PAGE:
By Tim McHugh
From the back of the book:
With wry wit, deep insight, and vivid anecdotes, Tim McHugh gives voice to the family pet and delves into the place where the canine and human hearts become one. In his own voice, Ivan, a mixed-breed dog-philosopher with an extreme underbite and various other deformities, chronicles his life story with keen observations about his adopted family and the people he loves, covering the life events that touch us all.
Just my opinion:
This book was completely different from what I expected. Written in the first person by the main character – Ivan – it is a story I think most people will enjoy.
Ivan was born to a stray. Shortly after his birth, the father attacked the litter … taking Ivan first. As he brutally ravaged him, the mother dog became enraged and saved Ivan’s life. The dogs were later found and transferred to the pound where Ivan was adopted by a very loving family of humans.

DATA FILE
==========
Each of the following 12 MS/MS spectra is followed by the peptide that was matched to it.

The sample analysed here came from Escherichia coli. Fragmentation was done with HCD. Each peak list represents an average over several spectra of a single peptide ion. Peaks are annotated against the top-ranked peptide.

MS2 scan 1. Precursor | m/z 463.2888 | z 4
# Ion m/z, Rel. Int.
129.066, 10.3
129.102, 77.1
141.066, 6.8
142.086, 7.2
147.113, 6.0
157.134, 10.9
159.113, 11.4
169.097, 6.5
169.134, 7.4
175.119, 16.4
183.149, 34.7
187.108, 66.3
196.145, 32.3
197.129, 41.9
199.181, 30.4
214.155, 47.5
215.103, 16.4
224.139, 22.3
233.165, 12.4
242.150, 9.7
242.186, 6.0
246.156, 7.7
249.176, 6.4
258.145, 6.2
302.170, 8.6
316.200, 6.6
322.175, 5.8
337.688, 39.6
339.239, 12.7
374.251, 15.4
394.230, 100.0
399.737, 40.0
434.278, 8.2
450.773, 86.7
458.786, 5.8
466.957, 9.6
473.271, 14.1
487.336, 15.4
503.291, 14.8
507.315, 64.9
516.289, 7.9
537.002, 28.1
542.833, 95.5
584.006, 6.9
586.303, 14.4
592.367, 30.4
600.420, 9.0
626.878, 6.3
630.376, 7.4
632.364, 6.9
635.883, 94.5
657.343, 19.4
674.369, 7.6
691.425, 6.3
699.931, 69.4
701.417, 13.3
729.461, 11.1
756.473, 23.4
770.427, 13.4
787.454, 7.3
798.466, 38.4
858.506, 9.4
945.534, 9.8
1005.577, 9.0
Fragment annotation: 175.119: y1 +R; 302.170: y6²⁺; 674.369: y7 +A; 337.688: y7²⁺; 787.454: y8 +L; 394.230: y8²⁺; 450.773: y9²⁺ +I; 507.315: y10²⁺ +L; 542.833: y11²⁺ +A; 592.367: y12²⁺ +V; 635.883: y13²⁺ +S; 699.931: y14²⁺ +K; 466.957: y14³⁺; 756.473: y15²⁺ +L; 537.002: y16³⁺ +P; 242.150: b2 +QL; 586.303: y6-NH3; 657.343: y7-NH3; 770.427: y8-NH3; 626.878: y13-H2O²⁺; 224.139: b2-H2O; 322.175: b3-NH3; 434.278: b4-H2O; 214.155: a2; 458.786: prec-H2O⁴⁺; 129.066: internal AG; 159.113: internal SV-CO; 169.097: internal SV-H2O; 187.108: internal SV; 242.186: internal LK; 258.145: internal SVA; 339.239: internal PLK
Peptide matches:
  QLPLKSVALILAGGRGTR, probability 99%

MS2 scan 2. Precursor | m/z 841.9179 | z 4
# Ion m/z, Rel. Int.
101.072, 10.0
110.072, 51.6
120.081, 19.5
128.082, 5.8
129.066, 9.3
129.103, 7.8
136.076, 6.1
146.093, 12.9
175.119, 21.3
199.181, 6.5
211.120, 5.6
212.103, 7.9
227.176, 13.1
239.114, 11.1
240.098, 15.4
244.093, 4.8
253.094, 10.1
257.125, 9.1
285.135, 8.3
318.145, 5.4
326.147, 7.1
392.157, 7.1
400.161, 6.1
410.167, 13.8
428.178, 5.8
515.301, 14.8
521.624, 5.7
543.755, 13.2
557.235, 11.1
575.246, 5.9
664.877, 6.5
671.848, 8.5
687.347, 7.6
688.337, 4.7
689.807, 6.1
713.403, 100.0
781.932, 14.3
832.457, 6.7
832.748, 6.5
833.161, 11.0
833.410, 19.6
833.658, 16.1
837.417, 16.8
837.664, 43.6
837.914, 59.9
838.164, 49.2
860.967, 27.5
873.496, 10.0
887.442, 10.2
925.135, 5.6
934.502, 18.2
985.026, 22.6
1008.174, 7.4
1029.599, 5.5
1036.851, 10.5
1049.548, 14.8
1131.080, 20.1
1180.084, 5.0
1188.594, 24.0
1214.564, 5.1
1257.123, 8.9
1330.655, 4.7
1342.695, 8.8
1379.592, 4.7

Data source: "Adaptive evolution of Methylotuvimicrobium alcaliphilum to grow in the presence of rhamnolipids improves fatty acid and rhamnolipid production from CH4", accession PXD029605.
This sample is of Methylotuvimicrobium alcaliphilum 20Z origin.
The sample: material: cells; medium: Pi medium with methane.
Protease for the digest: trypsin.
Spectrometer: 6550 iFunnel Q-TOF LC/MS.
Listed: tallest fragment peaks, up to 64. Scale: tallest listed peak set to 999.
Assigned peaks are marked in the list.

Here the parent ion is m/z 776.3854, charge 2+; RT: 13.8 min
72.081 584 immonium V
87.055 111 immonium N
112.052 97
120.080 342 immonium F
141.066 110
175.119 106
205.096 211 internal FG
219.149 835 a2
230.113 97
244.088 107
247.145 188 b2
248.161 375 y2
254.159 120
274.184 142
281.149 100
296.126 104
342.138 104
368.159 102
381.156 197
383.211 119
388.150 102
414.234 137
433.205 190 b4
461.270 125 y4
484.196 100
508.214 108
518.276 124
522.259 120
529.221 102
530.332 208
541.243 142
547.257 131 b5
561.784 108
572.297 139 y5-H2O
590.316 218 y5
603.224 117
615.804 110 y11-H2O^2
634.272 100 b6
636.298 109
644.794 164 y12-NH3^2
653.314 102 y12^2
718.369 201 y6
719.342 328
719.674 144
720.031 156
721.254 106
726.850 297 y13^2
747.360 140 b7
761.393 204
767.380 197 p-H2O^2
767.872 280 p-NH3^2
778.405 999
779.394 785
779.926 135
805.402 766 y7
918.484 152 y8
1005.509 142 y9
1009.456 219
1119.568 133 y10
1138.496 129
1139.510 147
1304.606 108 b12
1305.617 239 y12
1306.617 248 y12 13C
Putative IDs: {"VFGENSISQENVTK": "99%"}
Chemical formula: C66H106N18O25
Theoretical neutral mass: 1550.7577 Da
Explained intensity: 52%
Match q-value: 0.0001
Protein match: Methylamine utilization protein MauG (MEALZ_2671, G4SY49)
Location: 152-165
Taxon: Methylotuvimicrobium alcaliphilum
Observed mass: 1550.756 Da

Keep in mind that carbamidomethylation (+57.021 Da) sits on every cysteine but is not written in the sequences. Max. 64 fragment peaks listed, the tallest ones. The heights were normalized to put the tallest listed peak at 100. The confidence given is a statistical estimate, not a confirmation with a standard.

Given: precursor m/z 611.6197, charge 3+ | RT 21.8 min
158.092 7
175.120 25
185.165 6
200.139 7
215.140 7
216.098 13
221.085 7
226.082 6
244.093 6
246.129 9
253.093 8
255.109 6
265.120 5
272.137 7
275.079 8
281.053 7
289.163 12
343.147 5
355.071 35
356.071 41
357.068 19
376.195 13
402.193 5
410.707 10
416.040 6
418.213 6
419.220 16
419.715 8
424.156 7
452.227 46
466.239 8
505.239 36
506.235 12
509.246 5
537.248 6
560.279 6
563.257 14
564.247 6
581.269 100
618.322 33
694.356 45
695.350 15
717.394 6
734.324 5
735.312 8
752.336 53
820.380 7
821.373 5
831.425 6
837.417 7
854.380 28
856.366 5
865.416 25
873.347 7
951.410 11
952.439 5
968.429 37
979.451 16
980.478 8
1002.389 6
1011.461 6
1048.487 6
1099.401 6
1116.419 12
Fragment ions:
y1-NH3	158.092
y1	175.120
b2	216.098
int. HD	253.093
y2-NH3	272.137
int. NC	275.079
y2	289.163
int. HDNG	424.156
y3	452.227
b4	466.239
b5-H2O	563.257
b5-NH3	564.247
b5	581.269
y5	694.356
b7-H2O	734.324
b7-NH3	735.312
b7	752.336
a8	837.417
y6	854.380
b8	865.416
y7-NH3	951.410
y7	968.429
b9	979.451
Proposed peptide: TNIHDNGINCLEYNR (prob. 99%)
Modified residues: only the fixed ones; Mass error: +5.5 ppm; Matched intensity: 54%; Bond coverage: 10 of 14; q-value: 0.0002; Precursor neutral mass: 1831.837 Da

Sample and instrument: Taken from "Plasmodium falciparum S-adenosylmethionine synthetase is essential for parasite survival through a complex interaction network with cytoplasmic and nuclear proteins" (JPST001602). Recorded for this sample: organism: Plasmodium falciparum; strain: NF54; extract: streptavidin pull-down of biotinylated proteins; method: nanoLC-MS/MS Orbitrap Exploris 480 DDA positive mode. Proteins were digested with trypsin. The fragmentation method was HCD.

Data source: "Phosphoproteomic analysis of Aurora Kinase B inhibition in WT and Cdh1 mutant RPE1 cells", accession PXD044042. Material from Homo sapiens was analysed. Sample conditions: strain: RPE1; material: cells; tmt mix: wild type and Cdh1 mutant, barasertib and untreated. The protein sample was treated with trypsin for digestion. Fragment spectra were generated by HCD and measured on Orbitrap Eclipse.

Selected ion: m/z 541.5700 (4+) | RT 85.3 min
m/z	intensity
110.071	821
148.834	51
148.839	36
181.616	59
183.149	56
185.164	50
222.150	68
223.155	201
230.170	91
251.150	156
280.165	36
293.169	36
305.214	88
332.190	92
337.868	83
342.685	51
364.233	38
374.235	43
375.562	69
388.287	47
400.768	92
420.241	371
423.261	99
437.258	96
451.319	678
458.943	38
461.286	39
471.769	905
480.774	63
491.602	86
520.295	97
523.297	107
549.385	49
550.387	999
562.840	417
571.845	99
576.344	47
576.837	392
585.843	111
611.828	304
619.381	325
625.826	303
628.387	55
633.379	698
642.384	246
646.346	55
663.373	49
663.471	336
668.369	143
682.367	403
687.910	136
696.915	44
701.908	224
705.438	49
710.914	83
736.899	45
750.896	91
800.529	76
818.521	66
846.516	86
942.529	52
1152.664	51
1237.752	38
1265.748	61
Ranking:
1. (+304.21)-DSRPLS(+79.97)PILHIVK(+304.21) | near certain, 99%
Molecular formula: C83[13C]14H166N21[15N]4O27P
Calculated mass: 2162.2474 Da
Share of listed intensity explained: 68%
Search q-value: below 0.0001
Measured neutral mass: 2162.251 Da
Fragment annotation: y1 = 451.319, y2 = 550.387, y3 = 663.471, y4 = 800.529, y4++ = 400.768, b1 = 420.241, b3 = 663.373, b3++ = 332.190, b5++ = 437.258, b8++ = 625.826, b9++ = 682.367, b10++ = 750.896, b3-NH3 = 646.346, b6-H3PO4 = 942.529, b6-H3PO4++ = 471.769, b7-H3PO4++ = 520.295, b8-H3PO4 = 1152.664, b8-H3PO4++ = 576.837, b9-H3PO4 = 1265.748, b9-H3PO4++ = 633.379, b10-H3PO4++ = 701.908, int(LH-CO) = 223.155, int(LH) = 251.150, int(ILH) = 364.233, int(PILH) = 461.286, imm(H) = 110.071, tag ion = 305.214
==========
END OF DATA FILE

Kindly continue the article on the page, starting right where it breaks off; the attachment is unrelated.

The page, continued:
The story tells how he was able to fit in and become a very important part of the family group. It’s entertaining, yet not cheesy – something I often find in books about animals who talk and interact almost like their human counterparts.
I very much enjoyed this story and I think you will, too.
Some favorite passages from the book:
Never underestimate the power of a mother.
Tolstoy insisted that everything a person says and believes must agree with human reason lest we be led astray.
I learned that you can win the fight, but victory often has a bitter price.
If people wait around to ask for permission to try things they’ve never done, nobody would ever do anything worthwhile.
Fasting may encourage long-term enlightenment, but I’d trade enlightenment for a good meal any day.
Every rational creature knows that there is a delicate balance of life that is meant to be honored and maintained by those with the ability to reason, but most often this is not the case.
I wish others could know how good a dog’s life could feel.
We are born to love whether we know it or not, and the level of our happiness is found in our service to others.
Being smart doesn’t mean you’ll be happy, but being good at least gives you a chance.